All simple sugars, including dextrose can cause spikes in blood sugar and contribute to diabetes and insulin resistance. Dextrose is quickly absorbed into your system and can skyrocket blood glucose levels, which is bad for diabetics.

WHAT IS THE HEALTHIEST SPORTS DRINK?

The healthiest sports drink is one that is made with all organic, real ingredients. The one that is crafted with care and not mass-produced with little quality control.

Let’s take HYDRATE, for example. Hydrate was created by Olympic athlete Kris Buchanan. It consists of six real, organic ingredients.

Organic Lemon Juice

  • Nothing quenches your thirst like the flavor of real fruit juice.

Organic Coconut Water

  • Coconut water is low in calories, rich in potassium. Compared to typical sports drinks, coconut water has fewer calories, less sodium, but higher amounts of potassium.
  • The potassium in coconut water acts as a co-transporter for sodium.

Organic Stevia

  • Stevia is plant-based and has shown potential health benefits as a healthful sugar alternative for people with diabetes.
  • Stevia has been approved for use in the United States (U.S.) and does not appear to pose any health risks when used in moderation.

Aquamin Magnesium

  • Magnesium is an essential nutrient, and is especially beneficial for supporting heart and bone health.
  • It has 72 other trace minerals that have a multitude of health benefits.

Himalayan Pink Salt

  • One of the purest, whole food forms of salt on the planet with 80+ trace minerals.
  • It nourishes cells, thyroid and adrenals.
  • It helps overall hormone balance.
  • Helps with digestion.

Ascorbic Acid

  • (Vitamin C) – A new study from Deakin University has found that it can help those with type 2 diabetes by lowering elevated blood sugar levels across the day and minimizing spikes in blood sugar after meals.

DOES SUGAR HELP WITH DEHYDRATION?

Some people are under the assumption that sugar or glucose is necessary for proper hydration. That is partially true, and here’s why. Glucose assists in transporting sodium, chloride, and water across the intestinal barrier. However, this doesn’t mean that every time you want to rehydrate, you have to sacrifice your blood sugar levels—more on that in a minute.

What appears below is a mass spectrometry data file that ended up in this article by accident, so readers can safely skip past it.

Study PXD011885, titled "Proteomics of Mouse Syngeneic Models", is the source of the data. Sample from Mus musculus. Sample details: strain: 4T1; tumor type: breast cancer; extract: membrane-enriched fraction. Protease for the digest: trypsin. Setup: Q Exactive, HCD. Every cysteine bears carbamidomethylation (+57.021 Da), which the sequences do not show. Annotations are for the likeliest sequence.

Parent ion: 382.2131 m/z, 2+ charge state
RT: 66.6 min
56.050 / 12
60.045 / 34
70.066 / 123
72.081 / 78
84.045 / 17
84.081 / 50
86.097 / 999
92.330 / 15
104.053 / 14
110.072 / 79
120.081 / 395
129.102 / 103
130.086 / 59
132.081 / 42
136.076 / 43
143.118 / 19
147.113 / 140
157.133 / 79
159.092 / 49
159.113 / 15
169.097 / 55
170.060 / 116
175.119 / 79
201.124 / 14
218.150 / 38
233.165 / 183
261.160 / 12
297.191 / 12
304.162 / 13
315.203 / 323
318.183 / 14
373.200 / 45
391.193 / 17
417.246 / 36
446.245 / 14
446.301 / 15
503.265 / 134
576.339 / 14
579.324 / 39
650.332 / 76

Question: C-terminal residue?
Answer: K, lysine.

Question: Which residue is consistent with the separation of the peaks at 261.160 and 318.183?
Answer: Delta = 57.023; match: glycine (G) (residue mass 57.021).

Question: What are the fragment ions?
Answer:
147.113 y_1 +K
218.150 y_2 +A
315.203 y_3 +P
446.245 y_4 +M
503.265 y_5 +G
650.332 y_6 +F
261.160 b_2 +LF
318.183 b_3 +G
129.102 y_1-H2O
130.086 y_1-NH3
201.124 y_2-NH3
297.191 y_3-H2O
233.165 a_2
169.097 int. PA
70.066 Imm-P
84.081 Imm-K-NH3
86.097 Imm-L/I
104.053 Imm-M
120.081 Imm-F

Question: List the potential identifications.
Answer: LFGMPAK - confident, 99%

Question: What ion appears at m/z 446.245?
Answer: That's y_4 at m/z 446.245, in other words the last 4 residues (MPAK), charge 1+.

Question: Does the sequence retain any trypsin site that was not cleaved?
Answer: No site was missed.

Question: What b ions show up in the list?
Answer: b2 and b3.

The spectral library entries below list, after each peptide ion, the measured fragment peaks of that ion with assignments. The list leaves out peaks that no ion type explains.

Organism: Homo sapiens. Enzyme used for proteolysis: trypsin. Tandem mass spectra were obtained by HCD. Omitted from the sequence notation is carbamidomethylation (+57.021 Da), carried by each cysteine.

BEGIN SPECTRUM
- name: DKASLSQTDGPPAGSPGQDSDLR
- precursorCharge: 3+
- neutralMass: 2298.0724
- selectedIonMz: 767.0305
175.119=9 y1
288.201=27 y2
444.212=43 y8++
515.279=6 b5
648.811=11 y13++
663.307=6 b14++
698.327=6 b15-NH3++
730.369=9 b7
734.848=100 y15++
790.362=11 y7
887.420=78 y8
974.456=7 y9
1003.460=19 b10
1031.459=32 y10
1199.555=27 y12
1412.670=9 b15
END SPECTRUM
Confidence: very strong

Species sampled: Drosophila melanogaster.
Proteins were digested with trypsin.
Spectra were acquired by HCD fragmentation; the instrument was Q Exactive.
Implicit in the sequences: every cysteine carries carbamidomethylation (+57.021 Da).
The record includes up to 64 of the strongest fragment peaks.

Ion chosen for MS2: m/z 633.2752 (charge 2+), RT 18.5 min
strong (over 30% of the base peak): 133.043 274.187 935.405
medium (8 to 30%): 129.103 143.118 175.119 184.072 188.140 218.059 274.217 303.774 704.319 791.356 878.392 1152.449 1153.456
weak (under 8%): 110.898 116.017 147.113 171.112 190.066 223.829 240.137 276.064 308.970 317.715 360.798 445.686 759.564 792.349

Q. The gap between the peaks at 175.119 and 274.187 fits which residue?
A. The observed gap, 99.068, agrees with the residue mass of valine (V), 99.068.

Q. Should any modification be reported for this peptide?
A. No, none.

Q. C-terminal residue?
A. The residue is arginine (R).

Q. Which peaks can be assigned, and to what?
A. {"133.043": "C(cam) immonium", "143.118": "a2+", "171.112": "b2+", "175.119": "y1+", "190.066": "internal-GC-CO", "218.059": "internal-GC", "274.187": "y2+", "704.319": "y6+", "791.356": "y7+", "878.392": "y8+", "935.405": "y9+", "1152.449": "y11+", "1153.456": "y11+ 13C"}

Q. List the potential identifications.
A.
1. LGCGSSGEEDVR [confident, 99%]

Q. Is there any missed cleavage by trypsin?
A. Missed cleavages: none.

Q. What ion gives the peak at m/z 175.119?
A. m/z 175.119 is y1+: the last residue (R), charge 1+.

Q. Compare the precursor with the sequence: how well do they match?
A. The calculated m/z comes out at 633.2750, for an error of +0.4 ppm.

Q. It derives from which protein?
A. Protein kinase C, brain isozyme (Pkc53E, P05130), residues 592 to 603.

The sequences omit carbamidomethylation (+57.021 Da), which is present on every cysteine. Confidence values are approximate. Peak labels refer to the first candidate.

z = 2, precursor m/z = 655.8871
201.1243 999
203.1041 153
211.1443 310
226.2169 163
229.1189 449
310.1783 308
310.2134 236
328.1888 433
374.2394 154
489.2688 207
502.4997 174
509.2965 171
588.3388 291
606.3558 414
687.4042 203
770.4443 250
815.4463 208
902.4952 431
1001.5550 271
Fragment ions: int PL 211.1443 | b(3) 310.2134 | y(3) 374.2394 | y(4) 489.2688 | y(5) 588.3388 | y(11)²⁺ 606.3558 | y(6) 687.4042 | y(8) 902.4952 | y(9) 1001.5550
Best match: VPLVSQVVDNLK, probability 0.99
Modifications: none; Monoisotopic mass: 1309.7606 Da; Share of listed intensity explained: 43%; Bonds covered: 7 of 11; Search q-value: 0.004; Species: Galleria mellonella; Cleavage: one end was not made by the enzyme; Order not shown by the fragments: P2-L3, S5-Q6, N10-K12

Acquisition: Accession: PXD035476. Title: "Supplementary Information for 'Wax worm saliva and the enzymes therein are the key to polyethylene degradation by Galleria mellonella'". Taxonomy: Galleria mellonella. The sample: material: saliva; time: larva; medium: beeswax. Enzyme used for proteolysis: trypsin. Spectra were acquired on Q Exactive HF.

Yes, sugar helps with hydration in the sense that it helps transport sodium, which our bodies need; however, it isn’t sodium’s only reliable method of transportation. Without getting too technical here, I’m going to explain the concept of co-transportation, which is why sugar is not needed for electrolyte absorption. Nutrient and mineral transportation inside the body is a complicated process, and some substances need the help of other substances to cross specific barriers.

Here is a list of other co-transporters that can help deliver sodium to the intestines to assist in hydration.

  • Butyrate: This is gut bacteria that assist with water and sodium absorption
  • Phosphorous:  It transfers electrolytes through cells in the large and small intestines. 
  • Potassium and chloride: These electrolytes pair up with sodium transporters throughout your body. 

The manufacturers of quality, natural hydration drinks study these concepts and know what minerals need to pair with sodium for effective absorption.

A FINAL WORD

Well, there you have it—the blueprints for the best and worst electrolyte replacement drinks. There are many hydration drinks to choose from, and not all of them are the same. There are many variations of ingredients that are used. You can use these lists as a guide in choosing what kinds of ingredients you want to see in your hydration drink and what types of ingredients you don’t.

One thing is for sure I don’t want anything used in my drink that is used to make the paint thinner and you shouldn’t either!